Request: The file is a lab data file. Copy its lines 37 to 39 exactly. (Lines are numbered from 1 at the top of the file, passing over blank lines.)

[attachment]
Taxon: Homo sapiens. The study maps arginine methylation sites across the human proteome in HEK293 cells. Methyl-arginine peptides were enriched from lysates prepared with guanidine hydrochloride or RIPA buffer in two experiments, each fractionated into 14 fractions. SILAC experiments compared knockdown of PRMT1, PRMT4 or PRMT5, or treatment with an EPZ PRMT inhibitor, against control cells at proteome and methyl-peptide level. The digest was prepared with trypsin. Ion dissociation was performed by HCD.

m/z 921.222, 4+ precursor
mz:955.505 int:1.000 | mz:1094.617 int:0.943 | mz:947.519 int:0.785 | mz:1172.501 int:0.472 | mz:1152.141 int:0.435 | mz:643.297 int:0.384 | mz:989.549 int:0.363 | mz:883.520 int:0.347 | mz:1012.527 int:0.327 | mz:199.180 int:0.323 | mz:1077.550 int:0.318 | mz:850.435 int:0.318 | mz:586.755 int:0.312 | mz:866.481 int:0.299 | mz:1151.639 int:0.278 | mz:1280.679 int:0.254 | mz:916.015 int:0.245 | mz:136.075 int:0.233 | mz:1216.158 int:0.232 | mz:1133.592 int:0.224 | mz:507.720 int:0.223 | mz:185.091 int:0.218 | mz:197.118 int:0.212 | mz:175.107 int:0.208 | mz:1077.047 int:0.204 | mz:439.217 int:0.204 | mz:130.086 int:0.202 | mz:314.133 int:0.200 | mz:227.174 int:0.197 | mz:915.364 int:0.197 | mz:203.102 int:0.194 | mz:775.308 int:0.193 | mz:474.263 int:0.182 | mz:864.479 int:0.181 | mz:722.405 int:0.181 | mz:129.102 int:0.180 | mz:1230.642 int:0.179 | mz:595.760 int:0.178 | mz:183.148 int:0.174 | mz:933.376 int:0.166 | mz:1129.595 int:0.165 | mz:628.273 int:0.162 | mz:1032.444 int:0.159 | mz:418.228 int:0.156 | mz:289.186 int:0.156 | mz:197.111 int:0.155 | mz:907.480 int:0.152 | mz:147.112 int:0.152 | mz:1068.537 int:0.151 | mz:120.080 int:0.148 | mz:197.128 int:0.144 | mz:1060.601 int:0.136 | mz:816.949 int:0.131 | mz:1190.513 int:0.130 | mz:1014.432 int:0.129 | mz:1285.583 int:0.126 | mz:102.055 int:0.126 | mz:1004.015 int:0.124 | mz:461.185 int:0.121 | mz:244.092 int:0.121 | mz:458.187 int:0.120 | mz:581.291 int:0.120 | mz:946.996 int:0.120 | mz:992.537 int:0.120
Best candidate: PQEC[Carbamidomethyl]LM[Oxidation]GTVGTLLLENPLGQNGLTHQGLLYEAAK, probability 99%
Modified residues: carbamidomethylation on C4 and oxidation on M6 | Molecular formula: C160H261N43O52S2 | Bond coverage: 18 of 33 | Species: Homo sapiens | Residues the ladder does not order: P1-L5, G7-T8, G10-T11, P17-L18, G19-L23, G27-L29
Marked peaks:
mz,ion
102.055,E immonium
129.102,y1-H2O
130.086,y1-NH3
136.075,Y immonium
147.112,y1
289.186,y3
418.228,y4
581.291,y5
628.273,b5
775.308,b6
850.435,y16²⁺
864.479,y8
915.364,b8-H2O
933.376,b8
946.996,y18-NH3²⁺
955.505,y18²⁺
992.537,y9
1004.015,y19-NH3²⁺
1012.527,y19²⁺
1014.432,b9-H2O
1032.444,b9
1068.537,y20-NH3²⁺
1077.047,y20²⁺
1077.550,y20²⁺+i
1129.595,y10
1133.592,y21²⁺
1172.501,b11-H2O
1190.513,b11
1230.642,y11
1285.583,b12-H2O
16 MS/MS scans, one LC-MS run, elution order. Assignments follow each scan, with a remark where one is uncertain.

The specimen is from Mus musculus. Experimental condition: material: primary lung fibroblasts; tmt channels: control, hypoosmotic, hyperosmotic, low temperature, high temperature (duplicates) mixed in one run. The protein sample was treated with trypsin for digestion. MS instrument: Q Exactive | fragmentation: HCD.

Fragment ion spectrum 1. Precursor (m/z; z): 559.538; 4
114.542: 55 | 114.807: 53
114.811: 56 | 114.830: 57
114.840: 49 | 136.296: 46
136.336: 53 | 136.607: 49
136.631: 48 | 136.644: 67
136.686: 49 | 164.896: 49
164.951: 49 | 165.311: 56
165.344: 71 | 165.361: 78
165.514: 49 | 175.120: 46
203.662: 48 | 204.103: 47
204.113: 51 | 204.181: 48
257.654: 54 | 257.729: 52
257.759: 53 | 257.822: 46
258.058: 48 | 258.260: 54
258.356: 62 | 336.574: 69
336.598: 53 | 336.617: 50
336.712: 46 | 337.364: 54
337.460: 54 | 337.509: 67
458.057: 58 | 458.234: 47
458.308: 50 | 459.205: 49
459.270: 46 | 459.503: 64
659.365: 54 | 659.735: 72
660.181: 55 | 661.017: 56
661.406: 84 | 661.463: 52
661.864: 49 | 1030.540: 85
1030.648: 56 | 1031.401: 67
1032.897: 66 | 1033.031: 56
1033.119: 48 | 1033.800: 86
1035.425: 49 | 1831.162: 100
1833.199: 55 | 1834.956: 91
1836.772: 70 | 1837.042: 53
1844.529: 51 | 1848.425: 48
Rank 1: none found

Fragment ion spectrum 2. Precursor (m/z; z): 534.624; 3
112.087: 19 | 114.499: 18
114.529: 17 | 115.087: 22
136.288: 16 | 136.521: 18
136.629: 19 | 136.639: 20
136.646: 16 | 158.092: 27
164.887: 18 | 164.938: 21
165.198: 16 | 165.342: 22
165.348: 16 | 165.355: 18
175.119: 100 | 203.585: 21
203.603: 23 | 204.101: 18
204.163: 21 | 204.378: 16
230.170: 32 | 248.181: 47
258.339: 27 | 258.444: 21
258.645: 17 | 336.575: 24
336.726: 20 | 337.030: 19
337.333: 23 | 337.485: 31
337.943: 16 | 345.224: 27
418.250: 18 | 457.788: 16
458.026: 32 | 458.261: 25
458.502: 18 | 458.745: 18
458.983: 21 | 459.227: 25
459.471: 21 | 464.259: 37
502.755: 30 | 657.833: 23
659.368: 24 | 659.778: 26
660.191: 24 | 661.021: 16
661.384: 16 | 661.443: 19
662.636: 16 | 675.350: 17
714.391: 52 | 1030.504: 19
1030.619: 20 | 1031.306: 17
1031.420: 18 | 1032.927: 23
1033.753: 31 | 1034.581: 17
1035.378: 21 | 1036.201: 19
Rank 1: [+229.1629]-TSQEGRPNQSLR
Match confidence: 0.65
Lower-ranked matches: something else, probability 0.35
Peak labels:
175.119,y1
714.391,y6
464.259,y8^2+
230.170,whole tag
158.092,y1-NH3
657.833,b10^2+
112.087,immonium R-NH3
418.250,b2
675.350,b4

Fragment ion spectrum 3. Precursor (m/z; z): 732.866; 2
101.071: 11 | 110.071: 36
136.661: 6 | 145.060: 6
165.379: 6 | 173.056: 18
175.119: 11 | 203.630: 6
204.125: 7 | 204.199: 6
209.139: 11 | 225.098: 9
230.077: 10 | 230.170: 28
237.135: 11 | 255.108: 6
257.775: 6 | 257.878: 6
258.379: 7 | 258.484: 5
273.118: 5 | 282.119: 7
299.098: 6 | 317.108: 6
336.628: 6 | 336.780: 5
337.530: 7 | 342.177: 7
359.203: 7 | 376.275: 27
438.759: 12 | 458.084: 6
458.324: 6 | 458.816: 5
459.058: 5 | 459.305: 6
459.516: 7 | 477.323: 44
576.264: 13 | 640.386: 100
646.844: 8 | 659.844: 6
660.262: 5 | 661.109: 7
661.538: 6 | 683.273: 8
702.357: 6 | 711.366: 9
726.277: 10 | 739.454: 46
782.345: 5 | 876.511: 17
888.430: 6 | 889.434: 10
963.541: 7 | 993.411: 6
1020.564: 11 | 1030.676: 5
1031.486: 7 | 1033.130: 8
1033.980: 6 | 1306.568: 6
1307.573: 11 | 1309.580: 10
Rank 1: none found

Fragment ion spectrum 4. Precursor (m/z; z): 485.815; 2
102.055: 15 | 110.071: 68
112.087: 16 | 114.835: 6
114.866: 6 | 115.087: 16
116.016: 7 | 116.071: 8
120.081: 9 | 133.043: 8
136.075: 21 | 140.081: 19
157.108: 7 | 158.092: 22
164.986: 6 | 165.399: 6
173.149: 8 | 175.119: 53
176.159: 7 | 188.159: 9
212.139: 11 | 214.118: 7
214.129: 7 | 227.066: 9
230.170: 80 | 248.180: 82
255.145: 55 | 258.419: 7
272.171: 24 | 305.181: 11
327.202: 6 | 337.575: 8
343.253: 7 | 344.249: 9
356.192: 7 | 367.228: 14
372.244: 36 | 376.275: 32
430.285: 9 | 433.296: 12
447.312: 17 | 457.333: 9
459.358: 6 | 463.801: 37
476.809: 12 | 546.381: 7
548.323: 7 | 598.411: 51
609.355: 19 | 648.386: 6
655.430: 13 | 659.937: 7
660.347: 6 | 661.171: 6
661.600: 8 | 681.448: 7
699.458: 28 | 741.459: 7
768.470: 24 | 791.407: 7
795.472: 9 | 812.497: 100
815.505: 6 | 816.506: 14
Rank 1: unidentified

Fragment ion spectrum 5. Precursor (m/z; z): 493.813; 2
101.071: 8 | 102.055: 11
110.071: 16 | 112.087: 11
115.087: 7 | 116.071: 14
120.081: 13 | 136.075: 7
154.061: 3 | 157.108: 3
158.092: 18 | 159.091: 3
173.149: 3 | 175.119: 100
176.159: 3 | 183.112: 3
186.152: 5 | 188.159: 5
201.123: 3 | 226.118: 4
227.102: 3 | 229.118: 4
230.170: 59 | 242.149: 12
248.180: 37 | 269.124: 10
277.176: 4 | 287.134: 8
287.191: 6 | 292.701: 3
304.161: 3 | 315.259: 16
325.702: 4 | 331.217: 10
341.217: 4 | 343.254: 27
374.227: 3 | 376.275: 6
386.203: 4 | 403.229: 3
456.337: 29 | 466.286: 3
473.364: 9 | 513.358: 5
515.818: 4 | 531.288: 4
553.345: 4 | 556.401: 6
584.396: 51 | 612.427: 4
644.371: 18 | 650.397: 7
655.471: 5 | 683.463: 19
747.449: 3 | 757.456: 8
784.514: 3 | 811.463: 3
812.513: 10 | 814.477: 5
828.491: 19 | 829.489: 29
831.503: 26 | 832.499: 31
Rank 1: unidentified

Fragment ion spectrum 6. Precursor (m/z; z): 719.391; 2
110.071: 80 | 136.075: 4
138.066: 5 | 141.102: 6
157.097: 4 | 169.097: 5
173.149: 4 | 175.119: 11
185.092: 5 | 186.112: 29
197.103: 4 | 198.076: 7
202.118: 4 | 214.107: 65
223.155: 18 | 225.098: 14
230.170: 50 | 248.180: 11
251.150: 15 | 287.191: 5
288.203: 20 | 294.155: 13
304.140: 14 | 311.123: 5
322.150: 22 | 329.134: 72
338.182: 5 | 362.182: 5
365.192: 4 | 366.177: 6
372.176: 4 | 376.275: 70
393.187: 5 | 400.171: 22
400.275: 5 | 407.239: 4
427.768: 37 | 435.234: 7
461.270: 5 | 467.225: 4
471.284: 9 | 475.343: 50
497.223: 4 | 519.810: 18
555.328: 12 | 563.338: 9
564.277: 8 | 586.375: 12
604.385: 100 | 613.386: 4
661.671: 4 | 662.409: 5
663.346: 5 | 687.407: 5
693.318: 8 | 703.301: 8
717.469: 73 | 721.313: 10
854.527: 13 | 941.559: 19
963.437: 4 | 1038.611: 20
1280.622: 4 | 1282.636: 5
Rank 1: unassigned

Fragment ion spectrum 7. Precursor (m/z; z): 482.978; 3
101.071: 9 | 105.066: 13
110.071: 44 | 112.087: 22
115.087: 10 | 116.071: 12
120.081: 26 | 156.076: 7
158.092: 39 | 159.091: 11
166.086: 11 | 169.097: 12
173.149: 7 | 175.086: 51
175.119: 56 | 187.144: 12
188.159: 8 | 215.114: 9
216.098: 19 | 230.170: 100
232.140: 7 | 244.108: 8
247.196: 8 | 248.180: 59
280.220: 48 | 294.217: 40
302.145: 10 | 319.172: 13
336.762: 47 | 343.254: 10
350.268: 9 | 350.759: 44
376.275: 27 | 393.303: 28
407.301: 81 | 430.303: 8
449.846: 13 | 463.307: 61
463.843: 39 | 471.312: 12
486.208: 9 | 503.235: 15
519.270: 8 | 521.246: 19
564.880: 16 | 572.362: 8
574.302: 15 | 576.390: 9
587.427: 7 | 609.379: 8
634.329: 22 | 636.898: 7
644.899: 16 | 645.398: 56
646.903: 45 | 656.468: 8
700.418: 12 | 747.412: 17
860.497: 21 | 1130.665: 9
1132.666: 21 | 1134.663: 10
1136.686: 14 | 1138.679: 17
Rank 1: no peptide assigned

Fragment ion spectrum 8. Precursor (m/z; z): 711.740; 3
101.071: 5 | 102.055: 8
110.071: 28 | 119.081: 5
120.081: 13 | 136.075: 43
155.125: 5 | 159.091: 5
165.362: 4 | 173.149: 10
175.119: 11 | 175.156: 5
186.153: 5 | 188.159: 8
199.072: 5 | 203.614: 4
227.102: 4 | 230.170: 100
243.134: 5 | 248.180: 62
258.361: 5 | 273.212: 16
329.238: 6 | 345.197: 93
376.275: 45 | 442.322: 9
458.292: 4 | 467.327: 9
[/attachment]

1285.583,b12-H2O
16 MS/MS scans, one LC-MS run, elution order. Assignments follow each scan, with a remark where one is uncertain.

The specimen is from Mus musculus. Experimental condition: material: primary lung fibroblasts; tmt channels: control, hypoosmotic, hyperosmotic, low temperature, high temperature (duplicates) mixed in one run. The protein sample was treated with trypsin for digestion. MS instrument: Q Exactive | fragmentation: HCD.